Over ten million Americans suffer from co-morbid chronic medical and psychiatric illnesses, making the need to properly evaluate, diagnose and treat such individuals a major public health mandate and priority. Psychosomatic Medicine focuses on the diagnosis and treatment of psychiatric disorders and symptoms in complex medically ill patients.
There are many ways a specialist in PM can help patients with comorbid psychiatric and medical or surgical conditions and their care providers. Some examples include: treatment of delirium tremens in an elderly woman with unsuspected alcohol dependence who just received coronary artery bypass surgery; consultation to an outpatient HIV/AIDS clinic to help manage psychotropic medications for a patient about to begin a new antiretroviral regimen; co-treatment with the Maternal and Fetal Medicine Service of a young woman with bipolar disorder who is taking lithium for mania prophylaxis and who wishes to become pregnant; and inpatient consultation to the Oncology Service for a depressed middle-aged man with newly diagnosed, widespread pancreatic cancer. PM physicians often work in primary care and outpatient specialty clinics (such as diabetes or women's clinics) and have key roles in developing population-based collaborative care models for patients with depression and anxiety and other mental health conditions; PM will be a critical resource in integrated and collaborative care under health care reform.
Psychosomatic Medicine gives you the opportunity to “hold on to” a great deal of your medical and surgical training and to use it effectively. In addition, it provides the opportunity to work more closely with medical and surgical colleagues than is typically the case for most psychiatrists. It is a great way to make a big difference in the lives of patients with complicated medical or surgical conditions who are suffering emotionally and to help our colleagues who care for them.
Considering a Fellowship Training in Psychosomatic Medicine?
Psychosomatic Medicine (PM) is the branch of psychiatry that deals with the understanding and advancement of medical science, education, and the provision of healthcare for persons with comorbid psychiatric and general medical conditions. This is also referred to as Consultation-Liaison (C-L) Psychiatry or Hospital Psychiatry. Training in PM currently follows completion of a General Psychiatry residency training program. PM fellows typically spend one additional year in training, although some training programs include an optional additional year during which fellows may get more involved in research or take on a more administrative role. There are now more than 50 ACGME-accredited PM fellowship training programs, with numbers steadily increasing. Satisfactory completion of a PM fellowship qualifies each graduate to sit for the subspecialty board examination in PM administered by the American Board of Psychiatry and Neurology.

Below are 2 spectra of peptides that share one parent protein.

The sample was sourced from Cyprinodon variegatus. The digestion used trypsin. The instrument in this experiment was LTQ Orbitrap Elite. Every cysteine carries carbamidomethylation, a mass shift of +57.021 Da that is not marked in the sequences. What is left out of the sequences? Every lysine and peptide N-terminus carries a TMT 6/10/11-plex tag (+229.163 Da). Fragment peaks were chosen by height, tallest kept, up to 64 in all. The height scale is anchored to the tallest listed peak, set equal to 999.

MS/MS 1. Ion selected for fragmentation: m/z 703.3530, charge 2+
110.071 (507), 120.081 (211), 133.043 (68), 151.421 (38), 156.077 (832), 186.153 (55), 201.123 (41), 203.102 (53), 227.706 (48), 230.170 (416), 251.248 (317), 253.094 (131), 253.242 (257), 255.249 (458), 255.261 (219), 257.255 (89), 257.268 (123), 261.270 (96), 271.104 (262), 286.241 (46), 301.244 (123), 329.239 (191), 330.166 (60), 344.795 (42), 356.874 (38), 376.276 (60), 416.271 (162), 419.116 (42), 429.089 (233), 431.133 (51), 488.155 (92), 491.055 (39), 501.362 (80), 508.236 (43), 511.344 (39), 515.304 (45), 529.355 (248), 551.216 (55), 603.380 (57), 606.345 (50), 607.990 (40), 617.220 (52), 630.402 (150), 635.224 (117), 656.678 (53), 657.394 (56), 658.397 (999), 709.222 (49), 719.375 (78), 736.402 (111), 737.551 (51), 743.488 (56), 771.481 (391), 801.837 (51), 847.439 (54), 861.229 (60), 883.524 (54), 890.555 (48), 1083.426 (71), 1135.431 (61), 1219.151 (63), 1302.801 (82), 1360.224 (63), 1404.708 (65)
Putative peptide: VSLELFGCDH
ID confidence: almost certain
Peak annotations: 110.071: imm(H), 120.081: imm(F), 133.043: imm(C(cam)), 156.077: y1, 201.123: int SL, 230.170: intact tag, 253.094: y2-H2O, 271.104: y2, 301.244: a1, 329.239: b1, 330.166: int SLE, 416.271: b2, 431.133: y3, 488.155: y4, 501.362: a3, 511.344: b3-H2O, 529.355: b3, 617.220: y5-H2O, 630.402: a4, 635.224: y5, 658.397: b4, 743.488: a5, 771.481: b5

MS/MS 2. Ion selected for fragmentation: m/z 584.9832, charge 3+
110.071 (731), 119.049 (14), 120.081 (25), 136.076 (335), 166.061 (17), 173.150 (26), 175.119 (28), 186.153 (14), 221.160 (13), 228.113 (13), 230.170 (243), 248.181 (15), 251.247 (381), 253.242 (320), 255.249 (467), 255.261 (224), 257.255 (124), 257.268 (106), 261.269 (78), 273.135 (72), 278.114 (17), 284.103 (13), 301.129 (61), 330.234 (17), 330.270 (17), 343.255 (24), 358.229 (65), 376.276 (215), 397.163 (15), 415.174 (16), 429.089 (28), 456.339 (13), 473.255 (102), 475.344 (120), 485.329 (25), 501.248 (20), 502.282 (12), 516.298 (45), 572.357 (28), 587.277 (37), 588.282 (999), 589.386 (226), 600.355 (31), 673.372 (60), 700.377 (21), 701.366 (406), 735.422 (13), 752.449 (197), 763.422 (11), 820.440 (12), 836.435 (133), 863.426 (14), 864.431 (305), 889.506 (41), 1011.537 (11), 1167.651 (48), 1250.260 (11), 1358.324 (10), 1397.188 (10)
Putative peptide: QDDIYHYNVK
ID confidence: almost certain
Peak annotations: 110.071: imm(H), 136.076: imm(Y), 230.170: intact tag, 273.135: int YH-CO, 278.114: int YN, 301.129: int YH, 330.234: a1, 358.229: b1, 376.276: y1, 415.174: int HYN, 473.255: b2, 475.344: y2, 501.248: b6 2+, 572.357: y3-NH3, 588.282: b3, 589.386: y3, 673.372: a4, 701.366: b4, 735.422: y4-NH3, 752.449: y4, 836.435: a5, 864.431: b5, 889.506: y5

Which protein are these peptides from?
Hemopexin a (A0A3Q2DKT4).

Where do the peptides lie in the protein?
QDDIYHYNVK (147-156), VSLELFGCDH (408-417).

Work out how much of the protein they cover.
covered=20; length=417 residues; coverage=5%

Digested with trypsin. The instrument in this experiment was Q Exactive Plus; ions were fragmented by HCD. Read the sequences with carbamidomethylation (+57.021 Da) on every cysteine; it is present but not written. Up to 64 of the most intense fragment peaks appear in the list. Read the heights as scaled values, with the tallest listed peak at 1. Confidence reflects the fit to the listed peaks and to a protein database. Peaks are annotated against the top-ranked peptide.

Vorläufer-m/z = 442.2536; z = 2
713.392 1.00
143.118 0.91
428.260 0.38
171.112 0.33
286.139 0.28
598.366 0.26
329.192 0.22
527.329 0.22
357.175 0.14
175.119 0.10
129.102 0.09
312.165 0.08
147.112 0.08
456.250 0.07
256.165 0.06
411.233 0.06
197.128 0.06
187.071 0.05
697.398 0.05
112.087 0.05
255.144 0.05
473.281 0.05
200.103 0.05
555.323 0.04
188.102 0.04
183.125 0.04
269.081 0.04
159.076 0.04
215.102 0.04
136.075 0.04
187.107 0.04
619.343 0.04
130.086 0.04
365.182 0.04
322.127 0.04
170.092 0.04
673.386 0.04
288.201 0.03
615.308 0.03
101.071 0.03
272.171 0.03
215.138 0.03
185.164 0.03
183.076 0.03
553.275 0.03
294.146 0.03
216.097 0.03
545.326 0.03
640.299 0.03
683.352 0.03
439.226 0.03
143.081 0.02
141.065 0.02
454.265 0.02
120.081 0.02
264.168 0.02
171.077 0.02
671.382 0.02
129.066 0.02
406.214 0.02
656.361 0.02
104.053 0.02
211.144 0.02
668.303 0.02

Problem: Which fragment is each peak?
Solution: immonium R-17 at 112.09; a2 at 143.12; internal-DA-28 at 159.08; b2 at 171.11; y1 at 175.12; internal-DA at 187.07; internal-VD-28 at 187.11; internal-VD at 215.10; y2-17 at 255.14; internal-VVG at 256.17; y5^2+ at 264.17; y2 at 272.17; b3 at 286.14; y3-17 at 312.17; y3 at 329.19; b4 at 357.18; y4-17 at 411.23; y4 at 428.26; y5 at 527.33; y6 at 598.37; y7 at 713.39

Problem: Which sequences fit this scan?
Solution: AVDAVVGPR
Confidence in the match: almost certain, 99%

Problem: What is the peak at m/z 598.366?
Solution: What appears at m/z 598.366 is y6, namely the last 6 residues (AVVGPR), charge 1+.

APA’s Council on Psychosomatic Medicine
The Council on Psychosomatic Medicine (Consultation-Liaison Psychiatry) focuses on psychiatric care of persons who are medically ill and thus stands at the interface of psychiatry with other medical specialties. It recognizes that integration of biopsychosocial care is vital to the well-being of patients and that full membership in the house of medicine is essential to the well-being of our profession. It accomplishes its goals by initiatives related to research, clinical care, education, and health care policy. Learn more about the council.
APA provides a wide range of opportunities for education in psychosomatic medicine, as well as policy guidance and clinical resources to support psychiatrists and other professionals.